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Babu Alappat, Ph.D Professor Department of Civil Engineering I.I.T. Delhi, Hauz Khas New Delhi, India 110 016. alappat@civil.iitd.ac.in

Solid Waste Engineering

Dealing with Solid Waste: It is More Management than Engineering This may be true..but management alone cannot solve the problem, for sure.

Various Solid Wastes and their Management in India

Municipal Solid waste (MSW): Municipal Solid
Waste (Management and Handling) Rules 2000

Biomedical waste (Healthcare waste):

Biomedical Waste (Management and Handling) Rules 2002

Hazardous (Industrial) wastes: hazardous Waste

(Management and Handling) Rules 1998, 2000, 2002

Nuclear Wastes: Nuclear Waste (Management and

Handling) Rules 1998

E-waste draft rules are ready Agro-wastes:

Municipal Solid Waste (MSW)

MSW = Trash+Rubbish+Refuse+Garbage MSW is the waste that is collected in the municipal bins / containers Sources of MSW: Domestics, hotels, markets, offices, commercial establishments,etc. It does not contain Wastes from: Hospitals, Industries, nuclear installations, etc.

Municipal Solid Waste (MSW)

It is consistently INCONSISTENT Design of the treatment facilities is difficult It is not hazardous; but the problem is its very large Quantity/Volume It is a problem in Cities / Towns / Municipalities; but not a big issue in Villages / Rural areas The problem is MSW can be seen and smelled

MSW Generation Rate

Generation rate varies from season to season, place to place It depends upon the affluence, season, education, living habits, traditions, etc. In India: 0.15 kg/person/day in rural areas 0.40 kg/person/day in urban areas Possible to estimate the total quantity generated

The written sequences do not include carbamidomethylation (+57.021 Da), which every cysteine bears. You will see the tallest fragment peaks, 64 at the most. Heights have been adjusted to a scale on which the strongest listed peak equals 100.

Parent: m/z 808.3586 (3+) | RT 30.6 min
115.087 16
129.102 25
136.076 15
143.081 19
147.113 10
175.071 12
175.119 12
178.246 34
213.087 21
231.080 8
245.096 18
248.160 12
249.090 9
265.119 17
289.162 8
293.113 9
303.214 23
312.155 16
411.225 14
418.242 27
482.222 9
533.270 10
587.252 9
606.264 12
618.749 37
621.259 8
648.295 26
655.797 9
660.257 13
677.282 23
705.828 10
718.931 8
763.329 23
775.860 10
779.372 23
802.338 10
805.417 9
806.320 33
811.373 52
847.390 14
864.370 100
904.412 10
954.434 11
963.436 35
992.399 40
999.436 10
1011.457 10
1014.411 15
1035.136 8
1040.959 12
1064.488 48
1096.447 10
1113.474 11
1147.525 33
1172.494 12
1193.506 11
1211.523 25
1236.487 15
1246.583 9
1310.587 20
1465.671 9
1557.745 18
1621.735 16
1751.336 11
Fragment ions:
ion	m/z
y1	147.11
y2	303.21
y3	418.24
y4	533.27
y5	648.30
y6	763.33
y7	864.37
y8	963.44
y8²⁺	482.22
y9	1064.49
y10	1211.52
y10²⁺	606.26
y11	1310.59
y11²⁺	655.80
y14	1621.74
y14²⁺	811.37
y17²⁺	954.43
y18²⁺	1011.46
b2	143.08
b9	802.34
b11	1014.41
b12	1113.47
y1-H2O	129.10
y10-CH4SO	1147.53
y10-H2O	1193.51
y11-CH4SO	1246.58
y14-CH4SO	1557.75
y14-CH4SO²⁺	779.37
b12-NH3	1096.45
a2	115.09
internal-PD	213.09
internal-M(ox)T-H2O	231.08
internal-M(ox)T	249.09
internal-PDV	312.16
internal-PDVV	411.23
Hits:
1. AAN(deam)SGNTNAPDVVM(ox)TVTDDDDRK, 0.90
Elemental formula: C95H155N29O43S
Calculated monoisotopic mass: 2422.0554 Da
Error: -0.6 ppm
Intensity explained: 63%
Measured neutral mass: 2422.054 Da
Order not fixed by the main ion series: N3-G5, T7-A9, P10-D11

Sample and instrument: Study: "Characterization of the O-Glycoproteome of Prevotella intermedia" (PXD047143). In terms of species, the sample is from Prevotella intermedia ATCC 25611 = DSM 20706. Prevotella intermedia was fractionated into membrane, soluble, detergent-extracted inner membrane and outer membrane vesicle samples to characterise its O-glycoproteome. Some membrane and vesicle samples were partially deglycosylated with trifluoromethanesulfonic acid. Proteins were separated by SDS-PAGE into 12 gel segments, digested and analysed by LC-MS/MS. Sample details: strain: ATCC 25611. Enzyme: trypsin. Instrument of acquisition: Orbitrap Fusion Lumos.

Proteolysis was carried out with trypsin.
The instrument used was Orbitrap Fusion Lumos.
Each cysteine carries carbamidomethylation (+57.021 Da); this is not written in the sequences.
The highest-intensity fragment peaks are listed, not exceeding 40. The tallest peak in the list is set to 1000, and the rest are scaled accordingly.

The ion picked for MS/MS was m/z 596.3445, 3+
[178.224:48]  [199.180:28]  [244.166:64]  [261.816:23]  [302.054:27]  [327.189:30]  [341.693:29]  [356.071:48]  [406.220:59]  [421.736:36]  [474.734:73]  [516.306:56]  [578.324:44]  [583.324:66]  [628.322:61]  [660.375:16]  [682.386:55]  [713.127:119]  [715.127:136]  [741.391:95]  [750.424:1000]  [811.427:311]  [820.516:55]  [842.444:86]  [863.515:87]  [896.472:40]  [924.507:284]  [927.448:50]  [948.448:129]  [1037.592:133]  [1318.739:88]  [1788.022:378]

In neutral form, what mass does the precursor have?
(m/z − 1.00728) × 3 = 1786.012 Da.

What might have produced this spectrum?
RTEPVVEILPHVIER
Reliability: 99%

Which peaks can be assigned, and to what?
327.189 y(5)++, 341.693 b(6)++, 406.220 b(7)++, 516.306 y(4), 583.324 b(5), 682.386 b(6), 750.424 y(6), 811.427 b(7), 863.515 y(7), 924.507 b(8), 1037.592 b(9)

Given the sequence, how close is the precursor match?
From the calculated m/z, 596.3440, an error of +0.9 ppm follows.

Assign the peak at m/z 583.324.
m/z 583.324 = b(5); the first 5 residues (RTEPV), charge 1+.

Waste Collection and Storage Waste Transportation Recovery through Sorting & Recycling Recovery through Processing (Biological or Thermal Route) Waste Transformation (Volume reduction, Toxicity reduction, etc.) Final Disposal


1. Waste minimization at source 2. Material Recycling 3. Waste Processing (Energy / Material recovery) 4. Waste Transformation (no recovery) 5. Land-filling

Sorting and Materials Recovery

Sorting: separating/segregation of various components Sorting can be done at any stage Primary Sorting: at any stage (rag pickers) Secondary Sorting: sorting on the primary sorted materials (kabaris, middlemen) Tertiary Sorting: sorting on the secondary sorted materials (for recycling)

Storage of MSW at Source

Use containers (buckets, plastic bins, metal bins, plastic bags) with or without lids Containers without lids can store the waste only for a day; not beyond Capacity 15 lit for a family of 5 members Have two containers: one for biodegradable wastes and the other for recyclables Domestic haz. wastes should be dealt separately

Primary Collection of MSW

Removing waste from the storage at sources/street sweeping In India, door-to-door collection exists only at a few places In Indian condition, the biodegradable wastes are to be collected everyday Handcarts or tricycles may be used Instead of the traditional ones, a handcart having 4-6 detachable containers (30-40 lit capacity each) can be used

MSW Storage Depots

Wastes collected (primary collection) go to the large municipal depots the collection vehicles carry the waste from these depots for treatment/transformation The depots must be suiting the primary collection system and the transportation vehicles. Depots should be properly positioned along the road side